What is alveolar infiltrates?
Alveolar infiltrates may involve a segment or even a whole lobe, in which case boundaries of the resulting parenchymal consolidation are sharply demarcated. On the other hand, a large number of superimposed and partly confluent alveolar infiltrates may produce nonhomogeneous and rather poorly defined lung densities.
What is alveolar pneumonia?
The infection causes the lungs’ air sacs (alveoli) to become inflamed and fill up with fluid or pus. That can make it hard for the oxygen you breathe in to get into your bloodstream. The symptoms of pneumonia can range from mild to severe, and include cough, fever, chills, and trouble breathing.
Does pneumonia always show up on xray?
Pneumonia is not always seen on x-rays, either because the disease is only in its initial stages, or because it involves a part of the lung not easily seen by x-ray.
How common are alveolar infiltrates in lung cancer?
Alveolar infiltrates was the most common feature, accounting for 9 (41%) of 22 anomalies observed in the lung by chest radiograph, followed by interstitial pattern (27%) and pleural suffusion (18%). The chest X-ray showed massive alveolar infiltrates (Figure 1).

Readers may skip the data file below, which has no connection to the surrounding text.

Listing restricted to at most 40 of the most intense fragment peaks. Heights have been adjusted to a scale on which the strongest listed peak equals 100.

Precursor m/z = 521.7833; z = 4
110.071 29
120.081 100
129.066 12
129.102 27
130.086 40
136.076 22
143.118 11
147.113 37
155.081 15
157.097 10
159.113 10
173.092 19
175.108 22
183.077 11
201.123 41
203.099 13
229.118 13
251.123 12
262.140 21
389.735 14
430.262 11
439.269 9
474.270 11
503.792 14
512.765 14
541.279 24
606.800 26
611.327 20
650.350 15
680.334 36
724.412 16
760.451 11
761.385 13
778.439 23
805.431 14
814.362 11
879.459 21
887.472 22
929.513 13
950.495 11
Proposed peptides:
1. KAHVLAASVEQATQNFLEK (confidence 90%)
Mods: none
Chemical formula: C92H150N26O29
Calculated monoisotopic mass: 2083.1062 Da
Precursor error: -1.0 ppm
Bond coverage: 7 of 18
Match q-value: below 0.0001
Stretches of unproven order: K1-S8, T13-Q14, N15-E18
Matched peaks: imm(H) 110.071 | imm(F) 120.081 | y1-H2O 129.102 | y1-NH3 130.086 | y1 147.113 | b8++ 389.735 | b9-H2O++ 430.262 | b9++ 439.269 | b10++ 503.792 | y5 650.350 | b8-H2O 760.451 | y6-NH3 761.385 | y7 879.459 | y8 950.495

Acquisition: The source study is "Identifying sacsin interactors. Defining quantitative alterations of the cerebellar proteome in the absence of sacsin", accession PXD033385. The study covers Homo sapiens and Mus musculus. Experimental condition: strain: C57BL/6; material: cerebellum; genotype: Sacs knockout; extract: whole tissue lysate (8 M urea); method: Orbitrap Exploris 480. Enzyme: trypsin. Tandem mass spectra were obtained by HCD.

What are alveolar infiltrates on the chest radiograph?
Alveolar infiltrates are seen on the chest radiograph as patchy areas of increased density, often surrounding air bronchograms.
What is lung infiltration in radiology?
Lung infiltration Lung infiltrations Lung infiltrate Pulmonary infiltrations Pulmonary infiltrate Infiltrate in lung URL of Article The term pulmonary infiltrate is considered a context-dependent, non-specific and imprecise descriptive term when used in radiology reports (plain film or CT).
What is an abnormal area of infiltrate on a chest X-ray?
An abnormal area of infiltrate on a chest X-ray can represent many abnormalities such as infection, water or edema, tumor, abnormal inflammation not related to infection, scarring, collapsed lung tissue and other things. An infiltrate is therefore a term used to describe an abnormal area in the lung whose cause is not clear.